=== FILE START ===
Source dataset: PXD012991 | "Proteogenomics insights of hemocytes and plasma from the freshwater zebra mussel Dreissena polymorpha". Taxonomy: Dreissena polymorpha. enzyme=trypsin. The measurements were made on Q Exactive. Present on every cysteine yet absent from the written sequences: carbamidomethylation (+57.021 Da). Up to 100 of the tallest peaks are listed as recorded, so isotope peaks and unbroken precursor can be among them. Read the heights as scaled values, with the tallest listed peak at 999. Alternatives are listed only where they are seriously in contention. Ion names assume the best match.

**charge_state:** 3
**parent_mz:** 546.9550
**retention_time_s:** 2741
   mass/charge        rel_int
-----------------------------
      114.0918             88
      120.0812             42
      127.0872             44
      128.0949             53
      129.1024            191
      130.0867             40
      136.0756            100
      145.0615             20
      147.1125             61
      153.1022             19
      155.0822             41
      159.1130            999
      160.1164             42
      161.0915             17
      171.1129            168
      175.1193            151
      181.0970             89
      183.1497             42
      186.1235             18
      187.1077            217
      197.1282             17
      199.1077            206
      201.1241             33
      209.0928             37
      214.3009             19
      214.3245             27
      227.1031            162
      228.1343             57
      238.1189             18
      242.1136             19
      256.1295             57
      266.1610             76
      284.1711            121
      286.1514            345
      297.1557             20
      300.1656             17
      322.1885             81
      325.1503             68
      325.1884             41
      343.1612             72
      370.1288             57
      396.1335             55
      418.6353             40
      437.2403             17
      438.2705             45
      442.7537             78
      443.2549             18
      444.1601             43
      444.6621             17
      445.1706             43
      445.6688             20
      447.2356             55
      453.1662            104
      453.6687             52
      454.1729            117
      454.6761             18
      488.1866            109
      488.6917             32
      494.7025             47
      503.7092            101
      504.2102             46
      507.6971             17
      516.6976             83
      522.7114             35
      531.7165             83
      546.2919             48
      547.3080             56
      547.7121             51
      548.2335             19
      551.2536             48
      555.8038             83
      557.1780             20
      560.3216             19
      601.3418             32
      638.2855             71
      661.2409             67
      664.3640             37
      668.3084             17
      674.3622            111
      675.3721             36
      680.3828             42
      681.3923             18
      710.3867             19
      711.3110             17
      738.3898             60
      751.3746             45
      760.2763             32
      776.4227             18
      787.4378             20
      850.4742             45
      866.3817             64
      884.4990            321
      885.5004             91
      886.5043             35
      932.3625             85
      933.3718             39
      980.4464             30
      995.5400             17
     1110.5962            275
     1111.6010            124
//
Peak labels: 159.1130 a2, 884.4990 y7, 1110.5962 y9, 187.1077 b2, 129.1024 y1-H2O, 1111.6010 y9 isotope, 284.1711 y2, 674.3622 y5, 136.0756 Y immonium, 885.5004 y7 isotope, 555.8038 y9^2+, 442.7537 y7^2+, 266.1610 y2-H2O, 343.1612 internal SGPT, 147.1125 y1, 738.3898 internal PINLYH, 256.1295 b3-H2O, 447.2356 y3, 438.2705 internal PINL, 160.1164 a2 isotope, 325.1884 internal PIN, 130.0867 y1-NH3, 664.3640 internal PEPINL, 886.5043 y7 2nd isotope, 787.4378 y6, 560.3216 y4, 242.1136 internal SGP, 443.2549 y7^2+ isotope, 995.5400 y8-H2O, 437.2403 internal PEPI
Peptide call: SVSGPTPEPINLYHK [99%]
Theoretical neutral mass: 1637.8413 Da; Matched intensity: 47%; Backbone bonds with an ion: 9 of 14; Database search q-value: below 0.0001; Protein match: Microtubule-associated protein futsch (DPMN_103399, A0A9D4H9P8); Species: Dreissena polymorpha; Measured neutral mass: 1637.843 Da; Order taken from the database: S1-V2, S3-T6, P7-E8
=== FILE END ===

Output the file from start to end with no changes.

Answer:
Source dataset: PXD012991 | "Proteogenomics insights of hemocytes and plasma from the freshwater zebra mussel Dreissena polymorpha". Taxonomy: Dreissena polymorpha. enzyme=trypsin. The measurements were made on Q Exactive. Present on every cysteine yet absent from the written sequences: carbamidomethylation (+57.021 Da). Up to 100 of the tallest peaks are listed as recorded, so isotope peaks and unbroken precursor can be among them. Read the heights as scaled values, with the tallest listed peak at 999. Alternatives are listed only where they are seriously in contention. Ion names assume the best match.

**charge_state:** 3
**parent_mz:** 546.9550
**retention_time_s:** 2741
   mass/charge        rel_int
-----------------------------
      114.0918             88
      120.0812             42
      127.0872             44
      128.0949             53
      129.1024            191
      130.0867             40
      136.0756            100
      145.0615             20
      147.1125             61
      153.1022             19
      155.0822             41
      159.1130            999
      160.1164             42
      161.0915             17
      171.1129            168
      175.1193            151
      181.0970             89
      183.1497             42
      186.1235             18
      187.1077            217
      197.1282             17
      199.1077            206
      201.1241             33
      209.0928             37
      214.3009             19
      214.3245             27
      227.1031            162
      228.1343             57
      238.1189             18
      242.1136             19
      256.1295             57
      266.1610             76
      284.1711            121
      286.1514            345
      297.1557             20
      300.1656             17
      322.1885             81
      325.1503             68
      325.1884             41
      343.1612             72
      370.1288             57
      396.1335             55
      418.6353             40
      437.2403             17
      438.2705             45
      442.7537             78
      443.2549             18
      444.1601             43
      444.6621             17
      445.1706             43
      445.6688             20
      447.2356             55
      453.1662            104
      453.6687             52
      454.1729            117
      454.6761             18
      488.1866            109
      488.6917             32
      494.7025             47
      503.7092            101
      504.2102             46
      507.6971             17
      516.6976             83
      522.7114             35
      531.7165             83
      546.2919             48
      547.3080             56
      547.7121             51
      548.2335             19
      551.2536             48
      555.8038             83
      557.1780             20
      560.3216             19
      601.3418             32
      638.2855             71
      661.2409             67
      664.3640             37
      668.3084             17
      674.3622            111
      675.3721             36
      680.3828             42
      681.3923             18
      710.3867             19
      711.3110             17
      738.3898             60
      751.3746             45
      760.2763             32
      776.4227             18
      787.4378             20
      850.4742             45
      866.3817             64
      884.4990            321
      885.5004             91
      886.5043             35
      932.3625             85
      933.3718             39
      980.4464             30
      995.5400             17
     1110.5962            275
     1111.6010            124
//
Peak labels: 159.1130 a2, 884.4990 y7, 1110.5962 y9, 187.1077 b2, 129.1024 y1-H2O, 1111.6010 y9 isotope, 284.1711 y2, 674.3622 y5, 136.0756 Y immonium, 885.5004 y7 isotope, 555.8038 y9^2+, 442.7537 y7^2+, 266.1610 y2-H2O, 343.1612 internal SGPT, 147.1125 y1, 738.3898 internal PINLYH, 256.1295 b3-H2O, 447.2356 y3, 438.2705 internal PINL, 160.1164 a2 isotope, 325.1884 internal PIN, 130.0867 y1-NH3, 664.3640 internal PEPINL, 886.5043 y7 2nd isotope, 787.4378 y6, 560.3216 y4, 242.1136 internal SGP, 443.2549 y7^2+ isotope, 995.5400 y8-H2O, 437.2403 internal PEPI
Peptide call: SVSGPTPEPINLYHK [99%]
Theoretical neutral mass: 1637.8413 Da; Matched intensity: 47%; Backbone bonds with an ion: 9 of 14; Database search q-value: below 0.0001; Protein match: Microtubule-associated protein futsch (DPMN_103399, A0A9D4H9P8); Species: Dreissena polymorpha; Measured neutral mass: 1637.843 Da; Order taken from the database: S1-V2, S3-T6, P7-E8